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A deciduous climbing shrub, with glabrous young shoots. Leaves oval, tapering about equally to both ends, 2 to 41⁄2 in. long, 3⁄4 to 2 in. wide, slightly glaucous above, glaucous and slightly downy beneath. The uppermost pair of leaves are wholly united by their bases forming a diamond shape, the next pair lower down is less united, but still clasp the stem, still lower down come short-stalked leaves. Flowers bright yellow, produced in a terminal head of ten to twenty. Corolla-tube 21⁄2 to 31⁄2 in. long, slenderly cylindrical, glabrous outside, downy within; across the two lips the corolla measures 1 in. or more in width. Berries red. Bot. Mag., t. 8064.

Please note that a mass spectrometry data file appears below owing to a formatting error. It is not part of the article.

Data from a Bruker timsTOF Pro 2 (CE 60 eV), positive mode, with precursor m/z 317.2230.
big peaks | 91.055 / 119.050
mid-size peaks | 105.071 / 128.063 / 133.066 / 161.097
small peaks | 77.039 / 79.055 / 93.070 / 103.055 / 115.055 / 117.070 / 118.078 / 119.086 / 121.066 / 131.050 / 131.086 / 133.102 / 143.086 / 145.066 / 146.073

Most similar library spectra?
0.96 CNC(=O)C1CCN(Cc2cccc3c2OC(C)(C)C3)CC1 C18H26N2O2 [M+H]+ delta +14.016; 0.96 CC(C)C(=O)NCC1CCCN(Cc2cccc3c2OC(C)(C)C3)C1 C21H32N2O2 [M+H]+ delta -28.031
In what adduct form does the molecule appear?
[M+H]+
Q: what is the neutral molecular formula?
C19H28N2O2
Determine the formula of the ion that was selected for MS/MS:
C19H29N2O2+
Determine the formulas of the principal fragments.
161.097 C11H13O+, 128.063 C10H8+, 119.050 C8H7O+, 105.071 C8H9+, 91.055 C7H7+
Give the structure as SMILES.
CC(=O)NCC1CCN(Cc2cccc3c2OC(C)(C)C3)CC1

Native of the province of Hupeh, China; discovered by Henry and introduced for Messrs Veitch by Wilson in 1900. It flowered for the first time at Coombe Wood in July 1905. L. caprifolium is closely related, but differs in its whorled flowers and in the glabrous interior of the corolla-tube.
L. tragophylla is the largest-flowered and most showy of the climbing honeysuckles. Wilson, from his knowledge of the wild plants, recommended it for a semi-shaded position, but in British gardens it is no more shade-loving than the others of its group and is happiest in a good garden soil on a trellis or pergola, placed where its roots and stems are shielded from the hottest sun. It will then make a bushy self-supporting crown, and the leaves will be coloured bronze or bronzy purple until flowering time, when it makes a display equalled by few temperate climbing plants. It would be a pity to reject this beautiful species merely because the flowers are not scented.